Once you’ve decided to start a business, you’ll need a plan of attack. You don’t want to go into this blind, but think through how you’ll approach various tasks and run the business. This comes in the form of a business plan. The form of the plan will vary based on the needs of your business. If you’ll be looking for investors or partners, you’ll want more structure and detail in writing, compared to a solo gig that will be a small operation. Include enough detail to make informed decisions and enough strategy to know where you’re going and how you’ll get there. This will also be a living document that you should review and update over time as your business develops.
Start off with what you’re selling, and who you’re selling to. If you have several ideas for businesses you’d like to start, pick one and focus on it. If you try to juggle several different products or services, or try to serve different types of customers, you won’t put enough energy behind any of them and won’t make significant progress. You may add products over time, or expand into new markets, but start with parameters small enough that you can get your full weight behind.
Next, do a market analysis. How many customers are out there, and how much volume would they want to buy of your product or service? What competitors will you have, and how do they operate? Learn about your competition, what they offer, and how you’re different from them, so you can explain to potential customers why they should buy from you instead of the competition. Maybe your product or service is slightly different, or you’re able to provide better customer service, or better customization of your product in order to meet a customer’s needs.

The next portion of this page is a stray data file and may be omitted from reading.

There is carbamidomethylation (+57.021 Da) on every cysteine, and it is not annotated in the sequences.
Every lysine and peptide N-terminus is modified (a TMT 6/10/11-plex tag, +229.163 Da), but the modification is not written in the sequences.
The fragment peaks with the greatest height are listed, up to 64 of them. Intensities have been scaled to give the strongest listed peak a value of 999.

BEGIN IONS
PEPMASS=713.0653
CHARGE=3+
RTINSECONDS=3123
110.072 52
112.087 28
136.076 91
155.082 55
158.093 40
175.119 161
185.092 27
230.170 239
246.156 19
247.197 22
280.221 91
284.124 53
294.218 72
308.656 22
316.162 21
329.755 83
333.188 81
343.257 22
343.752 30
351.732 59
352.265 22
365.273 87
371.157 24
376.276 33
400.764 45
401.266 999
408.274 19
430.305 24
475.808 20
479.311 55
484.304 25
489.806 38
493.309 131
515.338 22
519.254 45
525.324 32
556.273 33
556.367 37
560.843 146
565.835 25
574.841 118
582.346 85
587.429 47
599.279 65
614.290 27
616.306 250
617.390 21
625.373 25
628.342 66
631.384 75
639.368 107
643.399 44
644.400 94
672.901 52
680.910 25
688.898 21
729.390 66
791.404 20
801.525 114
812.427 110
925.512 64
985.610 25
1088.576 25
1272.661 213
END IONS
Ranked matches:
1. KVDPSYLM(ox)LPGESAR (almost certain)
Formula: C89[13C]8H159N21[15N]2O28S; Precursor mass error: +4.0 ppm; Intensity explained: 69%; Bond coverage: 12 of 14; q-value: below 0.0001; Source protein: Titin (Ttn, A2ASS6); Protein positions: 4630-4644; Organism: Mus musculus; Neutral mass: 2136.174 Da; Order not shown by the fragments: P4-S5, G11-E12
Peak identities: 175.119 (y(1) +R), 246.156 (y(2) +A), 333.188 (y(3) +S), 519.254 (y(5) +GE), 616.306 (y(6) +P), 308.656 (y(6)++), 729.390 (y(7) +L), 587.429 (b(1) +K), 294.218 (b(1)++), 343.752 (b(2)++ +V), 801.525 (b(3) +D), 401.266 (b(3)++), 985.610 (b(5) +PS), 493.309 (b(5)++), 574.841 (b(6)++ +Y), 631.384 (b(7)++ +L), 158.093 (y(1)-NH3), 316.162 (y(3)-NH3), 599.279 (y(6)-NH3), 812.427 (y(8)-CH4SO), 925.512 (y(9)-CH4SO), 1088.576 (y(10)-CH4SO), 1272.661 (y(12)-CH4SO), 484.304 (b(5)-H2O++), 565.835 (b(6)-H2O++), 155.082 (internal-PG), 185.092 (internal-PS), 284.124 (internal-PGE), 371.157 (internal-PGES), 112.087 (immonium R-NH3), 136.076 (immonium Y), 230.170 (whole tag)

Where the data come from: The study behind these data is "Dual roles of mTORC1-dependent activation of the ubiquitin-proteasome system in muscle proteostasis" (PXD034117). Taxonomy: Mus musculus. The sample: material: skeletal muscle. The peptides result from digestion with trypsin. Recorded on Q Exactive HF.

What will your staffing needs be? Figure out what tasks you’re not able to do, and hire employees or contractors to offload those tasks to. In a small business, you may need employees who are able to do a bit of everything in addition to the thing they’re in charge of. When you’re ready to hire, be clear of what you expect from each new hire, and determine fair compensation.
Develop a marketing strategy. Define who your target customers are, and where you’ll find them. Where you advertise, and the form your marketing takes, will depend on what you’re selling and who you’re selling it to. Figure out what media outlets and publications your customers read, what social media platforms they use, etc. and target those outlets.
Make a budget and financial projection. How much will you need to invest up front? What will your sales and expenses be? You don’t want to get halfway into a project and realize you don’t have enough money. You may also realize that you need less than you thought, and maybe this will be the thing that motivates you to start. Once you’re up and running, you should continue preparing budgets, at least for each upcoming month, so you can manage your cash flow. Don’t forget long-term planning, such as large purchases that you’ll need to save up for over the course of a few months.
The purpose of your business plan is to help you develop your strategy and make informed decisions. Make it a practice to pause and think strategically, even when you’re in a busy season, so you don’t get tripped up by foreseeable issues, and so you can take advantage of new opportunities. If you get started in your business, or a new project in an existing business, don’t be afraid to adjust and improve the plan if something doesn’t work as expected.